In Monday’s debate from Charleston, S.C., Obama was asked by a questioner via YouTube if he would be willing to meet without precondition in the first year of his presidency with the leaders of Iran, Syria, Venezuela, Cuba and North Korea.
“I would,” he responded.
In the aftermath, here’s how his foreign policy adviser Anthony Lake defended him:
“A great nation and its president should never fear negotiating with anyone and Senator Obama rightly said he would be willing to do so — just as Richard Nixon did with China and Ronald Reagan with the Soviet Union,” Lake said.
Clinton, for her part, said no:
“I don’t want to be used for propaganda purposes,” she said. Clinton said she would first use envoys to test the waters.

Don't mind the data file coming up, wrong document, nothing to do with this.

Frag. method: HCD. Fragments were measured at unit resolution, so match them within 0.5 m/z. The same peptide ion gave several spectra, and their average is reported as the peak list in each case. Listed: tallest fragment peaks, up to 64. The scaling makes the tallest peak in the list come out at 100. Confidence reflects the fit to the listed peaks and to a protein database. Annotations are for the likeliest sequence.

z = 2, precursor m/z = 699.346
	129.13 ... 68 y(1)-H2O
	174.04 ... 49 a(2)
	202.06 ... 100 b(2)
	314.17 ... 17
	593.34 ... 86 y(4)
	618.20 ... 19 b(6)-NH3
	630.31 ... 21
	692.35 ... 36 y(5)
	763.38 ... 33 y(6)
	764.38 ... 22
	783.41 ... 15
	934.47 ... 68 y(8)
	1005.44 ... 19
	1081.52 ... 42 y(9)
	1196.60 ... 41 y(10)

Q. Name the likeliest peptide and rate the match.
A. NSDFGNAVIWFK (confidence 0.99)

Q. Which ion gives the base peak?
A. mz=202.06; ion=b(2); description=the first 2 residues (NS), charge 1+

Of course, in classic Clinton fashion, she had said something that sounded very different just months earlier:
In February, Clinton had said: “You don’t refuse to talk to bad people. I think life is filled with uncomfortable situations where you have to deal with people you might not like. I’m sort of an expert on that. I have consistently urged the president to talk to Iran and talk to Syria. I think it’s a sign of strength, not weakness.”
This insane video is how the right, already terrified of a potential Obama presidency, responded:
pic.twitter.com/Yvbjn7rvdK— Michael David Murphy (@whileseated) June 12, 2018
And here’s what Clinton surrogate Madeleine Albright, of future “there’s a special place in hell for women who don’t support women” fame, had to say on behalf of the center-left:
“It’s a step-by-step process. It’s not just some event,” Albright said of such head-of-state meetings.
“I would think that without having done the diplomatic spadework, it would not really prove anything,” Albright said.
So, to recap:
In 2007, Obama said he’d meet with North Korea without preconditions, and the right flipped out.
If you’re getting the sense that certain people on our political spectrum only care about symbols, and have highly variable policy, well…you’re not wrong.